embraces both truth and honesty, and
the reliable man must necessarily be
truthful and honest. We see so much
all around us that exhibits the absence
of this crowning quality that we are
tempted, in our bilious moods, to deny
its very existence. But there are, never
theless reliable men, mea to be depended
upon, to be trusted, in whom yon may
repose confidence, whose word is aa good
as their bond and whose promise is per
formance. If any one of yeu know
such a man make him yonr friend. You
can only do so, however, by assimilating
bis character.
The reliable man Is a man of good
judgment. He does not jump at con
clutiont. He ia not a frivolous man.
He is thoughtful Be turns over a sub
ject ia bis mind and looks at it all
around. ' He is not a partial or one-tided
man. He sees through a thing. He ia
apt to be a very reticent man. He doea
not hare to talk a great deal Ue ie a
moderate man, notonly in habits of body
but also of mind. He is not a passionate
man, if so by nature, he has overcome It
by grace. He la a aincere man, sot a
plotter or schemer. Ha does not prom
Ite rashly. What he saya ia relied on.
He ia a trustworthy man. You feel safe
wiih'yorr frt-.rty or the administration
of affaire in hia hands. He is a watch
ful, vigilant man. Tu feel seeara with
in hie protection. He ia a brave man, (or
his conclusions are logically deduced
from the sure basis of train and ha does
not fear to maintain them. Be ia a good
man, for no oneean be thoroughly honest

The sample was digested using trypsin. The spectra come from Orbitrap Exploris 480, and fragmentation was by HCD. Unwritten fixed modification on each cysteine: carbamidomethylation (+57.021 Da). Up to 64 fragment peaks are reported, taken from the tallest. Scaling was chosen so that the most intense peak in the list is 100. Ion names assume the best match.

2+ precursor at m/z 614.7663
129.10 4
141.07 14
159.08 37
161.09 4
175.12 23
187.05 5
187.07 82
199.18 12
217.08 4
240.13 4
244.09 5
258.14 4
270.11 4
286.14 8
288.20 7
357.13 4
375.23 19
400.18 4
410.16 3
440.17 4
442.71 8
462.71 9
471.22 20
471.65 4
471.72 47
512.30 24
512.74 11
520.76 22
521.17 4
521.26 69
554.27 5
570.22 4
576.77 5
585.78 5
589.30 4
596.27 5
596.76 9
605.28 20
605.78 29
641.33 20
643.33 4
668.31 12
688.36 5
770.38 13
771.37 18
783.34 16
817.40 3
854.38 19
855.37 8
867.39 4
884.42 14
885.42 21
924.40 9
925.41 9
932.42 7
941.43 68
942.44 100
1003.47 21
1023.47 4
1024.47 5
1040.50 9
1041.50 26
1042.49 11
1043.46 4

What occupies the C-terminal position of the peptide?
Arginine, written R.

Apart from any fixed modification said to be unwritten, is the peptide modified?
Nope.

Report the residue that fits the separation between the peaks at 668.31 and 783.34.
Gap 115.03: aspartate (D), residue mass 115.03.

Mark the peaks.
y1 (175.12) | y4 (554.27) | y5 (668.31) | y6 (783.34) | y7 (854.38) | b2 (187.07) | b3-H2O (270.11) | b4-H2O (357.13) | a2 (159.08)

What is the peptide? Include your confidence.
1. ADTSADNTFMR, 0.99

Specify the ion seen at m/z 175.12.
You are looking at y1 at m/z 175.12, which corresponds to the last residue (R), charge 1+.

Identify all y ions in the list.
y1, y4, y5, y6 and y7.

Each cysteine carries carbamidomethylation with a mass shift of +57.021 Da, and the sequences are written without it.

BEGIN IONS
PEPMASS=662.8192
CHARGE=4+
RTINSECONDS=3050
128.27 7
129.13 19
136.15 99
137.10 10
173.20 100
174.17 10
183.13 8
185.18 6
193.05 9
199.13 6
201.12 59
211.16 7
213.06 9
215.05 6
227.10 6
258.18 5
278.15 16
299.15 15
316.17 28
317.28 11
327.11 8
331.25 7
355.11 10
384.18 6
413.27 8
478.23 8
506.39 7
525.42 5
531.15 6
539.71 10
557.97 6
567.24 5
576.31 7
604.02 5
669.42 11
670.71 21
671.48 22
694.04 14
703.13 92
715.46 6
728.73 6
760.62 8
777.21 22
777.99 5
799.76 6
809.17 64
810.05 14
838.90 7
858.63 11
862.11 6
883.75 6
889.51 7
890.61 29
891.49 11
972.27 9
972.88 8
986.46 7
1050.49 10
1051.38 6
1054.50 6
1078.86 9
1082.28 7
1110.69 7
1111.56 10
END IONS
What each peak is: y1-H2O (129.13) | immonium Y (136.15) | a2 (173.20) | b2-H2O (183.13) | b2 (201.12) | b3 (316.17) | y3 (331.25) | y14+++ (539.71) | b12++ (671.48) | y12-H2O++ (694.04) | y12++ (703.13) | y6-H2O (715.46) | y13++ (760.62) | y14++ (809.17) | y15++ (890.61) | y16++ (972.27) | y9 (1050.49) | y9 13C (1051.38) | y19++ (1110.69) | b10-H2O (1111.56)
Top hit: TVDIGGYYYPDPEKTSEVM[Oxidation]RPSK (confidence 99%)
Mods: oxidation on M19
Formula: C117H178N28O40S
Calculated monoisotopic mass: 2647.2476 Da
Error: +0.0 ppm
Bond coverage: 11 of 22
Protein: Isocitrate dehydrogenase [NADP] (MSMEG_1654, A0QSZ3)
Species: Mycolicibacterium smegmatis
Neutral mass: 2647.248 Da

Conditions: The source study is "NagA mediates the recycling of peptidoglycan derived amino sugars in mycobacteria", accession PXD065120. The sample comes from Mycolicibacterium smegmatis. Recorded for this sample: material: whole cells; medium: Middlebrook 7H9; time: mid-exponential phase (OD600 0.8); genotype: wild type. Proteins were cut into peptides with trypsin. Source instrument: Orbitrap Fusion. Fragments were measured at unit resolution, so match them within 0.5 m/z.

and truthful withoat being good. Is
such a quality attainable f Most assared
ly so. It Is sot born, It ia made. Char
acter may be formed, ef cesrse then ita
component parts may be molded to that
formation. PtrOand Price Currmi.
Character. , ,
Cfcarsstter is so much more than wealth
or knowledge, fame or power, that it Is
the measure of (aa man. Wbea a man
is placed ia a prominent position of any
aort whatever, we eay at onea, "What it
be worth r not "What does ha knowf
but "What aort ef a sua ia kef That.
NTJ3IIIK1X 34
Price, $1.00 A Year
it the momentous question that involves
all. All others are secondary. Wealth,
knowledge, fame and power, are enoat
desirable accessions for a good man; but
otherwise they add atrengb In a wrung
direction. I wonder If the young oven
and boys In our land realize that charac
ter if the most Important capital ia any
and all buslneaa transactions. If a man
of a iecae buaineas it looking for a part
air or employee, what doe he require
first and mot of all f Aa honest man or
boy. Wealth and position, with Ibis
first requisite, will be no detraction, but
nothing withoat it.
What pillars are la a building, what
the foundation ia, and the corner-stonta
thereof, so also is a good character to a
man or a woman, to a boy or a girl.
The wise man said, "A goad name is
rather to be chosen than riches," and he
had no lack of wealth. Remember, boya
and Jt will harm none to remember
that what yoa are it . of Infinite impor
tance: while what you have is finite ia
Its value; ita and is the grave; while tbe
foimer will grow and enrich its possee
aor through all tbe ages of immortality.
Strive for it as for your lifo, for life is
naught withoat it; if a man dis for bis
house, be is an everlasting htro; while
if he dies for hie wealth, be is a - sordid
fool. We honor it In death, if not in